“These arrangements are absolutely stunning and I think are largely a legacy of the intervention supposedly committed to improving Aboriginal communities,” she said.

“By any measure the vast majority of that money has been squandered, and the people who made those decisions need to be held to account in my view.

“Just on the very cursory amount of information we have access to, you have to go: what the hell is actually really going on here and why does this continue to happen?”

Earlier this week the commission heard evidence a private business, Safe Pathways, had charged the Northern Territory government $85,000 a month to run a residential home for a maximum of four children.

A former Safe Pathways manager, Tracey Hancock, told the commission the amount would include staff wages but she didn’t have any further information on what the money was for.

Safe Pathways reportedly told the ABC the charges had been approved and accepted by the NT government.

“We get held up to be accountable as Aboriginal service providers and our level of accountability and transparency – every dollar we spend and commit, including performance outcomes, is well and truly documented,” Havnen said on Thursday.

“But you go and look at these websites for a lot of these NGOs running out-of-home services, there’s no detail about their governance arrangement, there’s no annual report, there’s no financial transparency or accountability. How is this good for anybody?”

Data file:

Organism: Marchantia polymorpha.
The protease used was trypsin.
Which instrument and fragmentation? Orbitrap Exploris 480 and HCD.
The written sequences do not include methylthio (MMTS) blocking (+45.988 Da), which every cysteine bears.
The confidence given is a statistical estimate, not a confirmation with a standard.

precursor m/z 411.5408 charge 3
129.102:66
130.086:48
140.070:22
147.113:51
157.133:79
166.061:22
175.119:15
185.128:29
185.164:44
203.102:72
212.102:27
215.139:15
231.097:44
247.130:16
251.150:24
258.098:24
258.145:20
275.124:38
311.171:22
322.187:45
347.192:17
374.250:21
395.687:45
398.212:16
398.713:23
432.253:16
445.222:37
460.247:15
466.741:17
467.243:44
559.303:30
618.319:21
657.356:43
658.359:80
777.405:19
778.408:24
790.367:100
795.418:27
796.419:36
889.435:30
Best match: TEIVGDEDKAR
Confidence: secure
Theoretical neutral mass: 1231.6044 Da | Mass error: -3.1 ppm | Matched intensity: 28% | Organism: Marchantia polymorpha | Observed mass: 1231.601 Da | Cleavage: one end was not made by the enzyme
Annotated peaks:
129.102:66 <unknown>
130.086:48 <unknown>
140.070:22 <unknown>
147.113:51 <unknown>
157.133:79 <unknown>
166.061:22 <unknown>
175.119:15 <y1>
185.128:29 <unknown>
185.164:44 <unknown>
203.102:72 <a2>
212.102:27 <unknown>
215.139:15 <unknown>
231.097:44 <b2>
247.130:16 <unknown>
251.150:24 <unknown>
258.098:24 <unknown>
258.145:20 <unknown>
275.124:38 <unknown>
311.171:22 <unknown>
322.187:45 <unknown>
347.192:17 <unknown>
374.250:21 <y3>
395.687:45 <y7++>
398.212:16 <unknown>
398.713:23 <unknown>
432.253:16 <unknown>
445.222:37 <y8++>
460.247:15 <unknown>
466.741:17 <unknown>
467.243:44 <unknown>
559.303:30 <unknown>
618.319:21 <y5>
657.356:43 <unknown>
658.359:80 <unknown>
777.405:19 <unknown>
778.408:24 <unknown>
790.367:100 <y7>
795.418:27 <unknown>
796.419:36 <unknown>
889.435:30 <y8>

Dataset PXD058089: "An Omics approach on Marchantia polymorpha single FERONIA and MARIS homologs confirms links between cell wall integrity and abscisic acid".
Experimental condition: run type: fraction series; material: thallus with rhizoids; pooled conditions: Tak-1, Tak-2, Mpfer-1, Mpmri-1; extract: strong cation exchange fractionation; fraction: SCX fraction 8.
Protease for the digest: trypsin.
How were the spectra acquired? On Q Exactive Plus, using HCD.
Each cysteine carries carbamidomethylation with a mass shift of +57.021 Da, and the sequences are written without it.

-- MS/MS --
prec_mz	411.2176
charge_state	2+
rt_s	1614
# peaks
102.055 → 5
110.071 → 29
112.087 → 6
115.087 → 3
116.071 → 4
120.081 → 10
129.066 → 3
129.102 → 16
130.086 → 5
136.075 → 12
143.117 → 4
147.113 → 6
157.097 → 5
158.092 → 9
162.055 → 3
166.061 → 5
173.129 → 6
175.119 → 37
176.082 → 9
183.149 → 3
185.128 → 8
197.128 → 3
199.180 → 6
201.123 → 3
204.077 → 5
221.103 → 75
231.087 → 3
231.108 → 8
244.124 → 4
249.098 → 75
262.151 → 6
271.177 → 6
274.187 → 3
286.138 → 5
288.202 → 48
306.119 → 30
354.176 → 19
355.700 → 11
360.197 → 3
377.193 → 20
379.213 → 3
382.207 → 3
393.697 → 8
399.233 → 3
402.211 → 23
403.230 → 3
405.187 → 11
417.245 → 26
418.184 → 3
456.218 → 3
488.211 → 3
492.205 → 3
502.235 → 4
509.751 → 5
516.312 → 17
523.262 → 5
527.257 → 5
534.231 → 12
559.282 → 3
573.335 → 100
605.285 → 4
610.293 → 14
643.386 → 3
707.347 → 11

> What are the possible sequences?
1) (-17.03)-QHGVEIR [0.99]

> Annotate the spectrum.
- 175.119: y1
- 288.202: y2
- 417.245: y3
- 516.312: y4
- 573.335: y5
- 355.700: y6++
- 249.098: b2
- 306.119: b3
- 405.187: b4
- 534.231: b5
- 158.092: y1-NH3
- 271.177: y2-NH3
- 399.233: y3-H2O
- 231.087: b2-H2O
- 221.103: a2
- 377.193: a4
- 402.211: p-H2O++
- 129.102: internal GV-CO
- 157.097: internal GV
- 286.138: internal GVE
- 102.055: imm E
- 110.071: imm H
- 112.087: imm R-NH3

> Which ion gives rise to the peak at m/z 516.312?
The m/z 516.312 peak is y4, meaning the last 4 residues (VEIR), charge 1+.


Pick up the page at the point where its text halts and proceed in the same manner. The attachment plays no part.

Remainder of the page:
Havnen earlier told the commission governments treated large non-Indigenous organisations as equal partners more than they did Indigenous organisations. She also said there were Indigenous organisations across the NT that were “well placed” to provide services currently contracted to non-Indigenous NGOs.

Aboriginal health services across the NT would be asked by the department to provide client medical records when there was an investigation “and yet we seem to be completely invisible to them as a capable partner and potential resource” to assist the department and vulnerable families, she said.

She said it seemed ironic and suggested the commission look at where remote Aboriginal health services were located. “Many of them are in those communities where we know large numbers of Aboriginal children are being removed from.”

Story 3 NT Intervention: Australia’s most costly ‘political stunt’

THE Federal Government’s radical plan to forcibly intervene in Aboriginal communities and impose restrictions on individuals was a billion dollar “political stunt”, a former political head has said.

WATCH SKYNEWS COVERAGE

The Northern Territory Emergency Response, known as “the Intervention”, was launched unilaterally by the Howard Government 10 years ago today.